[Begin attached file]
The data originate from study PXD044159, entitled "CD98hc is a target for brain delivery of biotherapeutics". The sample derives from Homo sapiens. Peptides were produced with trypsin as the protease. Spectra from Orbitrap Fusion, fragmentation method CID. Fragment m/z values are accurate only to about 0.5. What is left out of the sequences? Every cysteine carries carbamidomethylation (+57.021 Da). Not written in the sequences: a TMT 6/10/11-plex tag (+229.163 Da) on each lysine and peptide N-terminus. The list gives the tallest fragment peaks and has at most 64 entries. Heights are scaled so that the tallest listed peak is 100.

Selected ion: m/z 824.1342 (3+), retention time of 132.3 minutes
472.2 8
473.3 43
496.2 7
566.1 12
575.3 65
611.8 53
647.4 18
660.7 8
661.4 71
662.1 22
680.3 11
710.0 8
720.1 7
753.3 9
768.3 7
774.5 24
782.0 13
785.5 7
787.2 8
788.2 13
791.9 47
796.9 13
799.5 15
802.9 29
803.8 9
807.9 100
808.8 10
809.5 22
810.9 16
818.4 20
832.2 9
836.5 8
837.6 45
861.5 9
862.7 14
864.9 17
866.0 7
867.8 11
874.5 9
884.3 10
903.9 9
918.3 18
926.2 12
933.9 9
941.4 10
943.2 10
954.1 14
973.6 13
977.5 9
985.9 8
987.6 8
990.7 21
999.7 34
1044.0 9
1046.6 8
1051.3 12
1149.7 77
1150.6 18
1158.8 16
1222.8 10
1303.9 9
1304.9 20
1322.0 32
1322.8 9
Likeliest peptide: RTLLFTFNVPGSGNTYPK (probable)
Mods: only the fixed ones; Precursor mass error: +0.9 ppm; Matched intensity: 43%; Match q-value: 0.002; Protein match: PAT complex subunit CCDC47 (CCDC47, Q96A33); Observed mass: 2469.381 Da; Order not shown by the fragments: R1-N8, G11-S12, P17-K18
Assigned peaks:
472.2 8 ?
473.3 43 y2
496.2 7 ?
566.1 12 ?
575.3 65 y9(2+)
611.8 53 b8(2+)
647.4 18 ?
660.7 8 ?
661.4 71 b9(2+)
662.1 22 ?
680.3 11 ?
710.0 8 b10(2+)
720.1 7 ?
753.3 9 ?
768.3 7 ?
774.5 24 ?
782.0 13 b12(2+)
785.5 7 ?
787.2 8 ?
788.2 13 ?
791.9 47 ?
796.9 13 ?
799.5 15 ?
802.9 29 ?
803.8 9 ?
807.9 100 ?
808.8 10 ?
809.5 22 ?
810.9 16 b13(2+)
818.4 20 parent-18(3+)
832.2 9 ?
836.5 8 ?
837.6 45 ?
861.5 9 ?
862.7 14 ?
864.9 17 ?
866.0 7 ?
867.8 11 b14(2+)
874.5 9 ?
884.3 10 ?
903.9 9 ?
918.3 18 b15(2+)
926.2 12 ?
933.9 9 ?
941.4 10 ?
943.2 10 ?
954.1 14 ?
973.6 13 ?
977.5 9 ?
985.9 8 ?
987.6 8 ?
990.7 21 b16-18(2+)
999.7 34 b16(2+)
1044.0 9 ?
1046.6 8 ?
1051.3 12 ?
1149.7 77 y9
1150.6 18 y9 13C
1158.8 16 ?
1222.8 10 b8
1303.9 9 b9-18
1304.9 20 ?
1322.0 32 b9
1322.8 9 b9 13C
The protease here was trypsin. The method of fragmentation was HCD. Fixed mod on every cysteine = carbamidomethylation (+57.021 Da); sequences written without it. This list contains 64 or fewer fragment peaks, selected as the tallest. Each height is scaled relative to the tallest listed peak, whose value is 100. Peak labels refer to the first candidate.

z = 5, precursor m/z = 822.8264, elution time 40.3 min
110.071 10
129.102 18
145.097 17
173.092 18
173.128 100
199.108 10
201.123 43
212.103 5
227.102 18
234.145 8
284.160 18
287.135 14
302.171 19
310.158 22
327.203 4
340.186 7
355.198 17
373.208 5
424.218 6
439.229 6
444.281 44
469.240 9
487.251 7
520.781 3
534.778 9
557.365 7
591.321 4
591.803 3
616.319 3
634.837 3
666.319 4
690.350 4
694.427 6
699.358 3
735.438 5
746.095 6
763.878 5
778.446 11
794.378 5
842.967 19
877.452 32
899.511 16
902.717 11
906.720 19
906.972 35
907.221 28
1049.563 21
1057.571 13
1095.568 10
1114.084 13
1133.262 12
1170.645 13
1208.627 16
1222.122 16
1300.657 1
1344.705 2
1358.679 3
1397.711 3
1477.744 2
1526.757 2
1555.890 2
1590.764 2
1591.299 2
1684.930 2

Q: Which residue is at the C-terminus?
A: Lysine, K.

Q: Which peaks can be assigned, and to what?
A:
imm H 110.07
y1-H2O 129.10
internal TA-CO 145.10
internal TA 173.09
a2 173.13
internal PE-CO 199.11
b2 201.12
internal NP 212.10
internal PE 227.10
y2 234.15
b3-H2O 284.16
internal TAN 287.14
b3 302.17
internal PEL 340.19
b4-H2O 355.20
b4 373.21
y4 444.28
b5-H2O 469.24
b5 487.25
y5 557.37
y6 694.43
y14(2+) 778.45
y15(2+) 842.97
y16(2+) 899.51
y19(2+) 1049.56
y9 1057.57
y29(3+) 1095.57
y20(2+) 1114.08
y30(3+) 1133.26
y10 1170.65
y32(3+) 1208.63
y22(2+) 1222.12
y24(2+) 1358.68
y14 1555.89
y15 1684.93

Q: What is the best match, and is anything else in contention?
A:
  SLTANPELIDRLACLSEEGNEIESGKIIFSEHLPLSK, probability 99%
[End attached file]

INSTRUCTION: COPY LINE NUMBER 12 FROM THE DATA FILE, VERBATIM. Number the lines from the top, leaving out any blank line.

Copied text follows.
662.1 22